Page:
DC Comics Does Diversity: Gene Luen Yang to take the helm of DC’s Superman (and other awesomeness)!

Gene Luen Yang will be writing DC's Superman. Where do I sign up?
Gene Luen Yang will be writing DC’s Superman. Where do I sign up?

Last year, Marvel announced efforts to broaden the diversity of their superhero lineup; only to run their main Marvel universe through the shredder this year and possibly erase all those gains. Meanwhile, both DC and Marvel have been criticized that even when they elevate the profiles of non-White and non-male superheros, previous efforts have stumbled due at least in part to failures to implement behind-the-scenes diversity initiatives; thus, earlier announcements have come across as transient pandering that lacks connection to the actual experiences of women and minorities while failing to produce opportunities for minority creators.

Today, DC announced its own radical shift that would be taking hold of the DC superhero universe in the coming months. No, not another Crisis: DC announced a major roster change in the creative teams behind several ongoing titles as well as the launch of several new books, all with the general goal of “broadening” the focus of the DC universe. In layman’s terms? DC is diversifying their superheros, and it turns out that they’re going to do it the right way: behind-the-scenes as well as in front.

MarySue is all over the news, highlighting the launch of two new titles that feature strong female superhero protagonists –– Black Canary and Starfire. This will be Starfire’s first solo title, and notably, she’s received a costume redesign that (finally) covers her top half (although, of course, she’s still wearing booty shorts).  In addition to a limited run Harley Quinn/ Power Girl (which may feature the new Power Girl, Tanya Spears who is Black and also apparently awesome) miniseries, these newly launched female-led titles will join ongoing series featuring Catwoman, Harley Quinn, Batgirl and Wonder Woman, making DC’s newly announced efforts one of the most inclusive comic lineups with regard to women.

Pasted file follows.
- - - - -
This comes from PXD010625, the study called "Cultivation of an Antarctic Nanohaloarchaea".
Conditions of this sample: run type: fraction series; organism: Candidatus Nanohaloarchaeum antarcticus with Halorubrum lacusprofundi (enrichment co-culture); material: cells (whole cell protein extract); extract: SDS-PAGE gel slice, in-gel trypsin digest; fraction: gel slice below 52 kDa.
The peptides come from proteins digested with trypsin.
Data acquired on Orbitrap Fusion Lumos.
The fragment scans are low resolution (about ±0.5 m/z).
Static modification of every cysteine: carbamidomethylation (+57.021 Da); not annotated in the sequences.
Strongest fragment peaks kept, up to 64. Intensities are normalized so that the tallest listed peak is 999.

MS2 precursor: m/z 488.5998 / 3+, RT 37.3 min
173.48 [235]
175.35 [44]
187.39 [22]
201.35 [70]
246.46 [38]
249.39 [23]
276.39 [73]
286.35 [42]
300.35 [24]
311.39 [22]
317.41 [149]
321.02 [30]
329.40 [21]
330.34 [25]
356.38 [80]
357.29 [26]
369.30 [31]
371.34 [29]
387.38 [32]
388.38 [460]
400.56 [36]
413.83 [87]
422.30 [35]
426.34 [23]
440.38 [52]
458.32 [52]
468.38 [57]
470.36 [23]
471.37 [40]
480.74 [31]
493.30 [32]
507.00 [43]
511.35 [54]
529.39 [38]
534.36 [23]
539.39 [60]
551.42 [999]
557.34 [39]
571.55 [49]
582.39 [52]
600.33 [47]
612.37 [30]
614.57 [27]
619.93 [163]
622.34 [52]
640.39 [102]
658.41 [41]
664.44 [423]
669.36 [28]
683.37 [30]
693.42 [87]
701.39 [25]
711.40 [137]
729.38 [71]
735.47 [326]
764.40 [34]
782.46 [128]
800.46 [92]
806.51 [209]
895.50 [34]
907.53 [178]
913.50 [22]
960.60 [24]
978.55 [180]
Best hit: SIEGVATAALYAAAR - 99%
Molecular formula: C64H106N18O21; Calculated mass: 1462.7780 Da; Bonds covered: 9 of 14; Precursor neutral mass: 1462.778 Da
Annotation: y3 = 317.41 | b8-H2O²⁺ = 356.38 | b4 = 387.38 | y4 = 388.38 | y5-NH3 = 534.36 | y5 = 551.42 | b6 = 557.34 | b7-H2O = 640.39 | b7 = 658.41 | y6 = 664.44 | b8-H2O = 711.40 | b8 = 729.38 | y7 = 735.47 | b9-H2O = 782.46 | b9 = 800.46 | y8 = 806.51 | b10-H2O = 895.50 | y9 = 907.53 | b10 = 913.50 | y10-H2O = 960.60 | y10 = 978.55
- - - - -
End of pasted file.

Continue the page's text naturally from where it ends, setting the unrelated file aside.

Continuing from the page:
Continue reading “DC Comics Does Diversity: Gene Luen Yang to take the helm of DC’s Superman (and other awesomeness)!”

Milestone Comics is being resurrected!

Dwayne McDuffie's character, Static Shock.
Dwayne McDuffie’s character, Static Shock.

More than three years after the untimely death of comics legend Dwayne McDuffie —  the man who can be rightfully pointed to as the pioneer of today’s diversity efforts in mainstream comics — Washington Post is exclusively reporting that McDuffie’s Milestone Media may rise again.

McDuffie, who died suddenly at the height of his career, is credited for co-founding Milestone Media, the parent company of Milestone Comics, in 1993 during a boom in the comic book industry. However, unlike other independent comic book studios started in the era (such as Top Cow and Image), Milestone was started with a very specific and political purpose: to promote a broader racial diversity within the comic book medium.  Recruiting top minority writing and artist talent, launched with a slate of comic titles focused on minority superheroes, including Static and Icon which introduced characters Static Shock, Icon and Rocket; all are now characters in the DC Comics mainstream pantheon.

Although many of Milestone’s earliest characters were Black, Milestone supported efforts to bring all forms of racial and sexual diversity to comics, which included the introduction of several Asian American superheroes. In 1994, Milestone launched Xombi, written by John Rozum and illustrated by Denys Cowan. The title focused on Korean American hero David Kim who becomes a technologically-advanced “xombi” after his body is infused with nanites; it remains one of the only comic book titles to ever focus on an Asian American male superhero protagonist.

That same year, Milestone also launched Shadow Cabinet, an Outsiders-esque team of covert superheroes. The team included several characters within the Middle Eastern, Asian and Asian American diaspora including: Blitzen, a Japanese speedster in a lesbian relationship with fellow Shadow Cabinet member Donner; Iron Butterfly, a Palestinian ferrokinetic; and the powerful and mysterious precog Dharma, leader of the Shadow Cabinet who appears to be of South Asian American descent.

Continue reading “Milestone Comics is being resurrected!”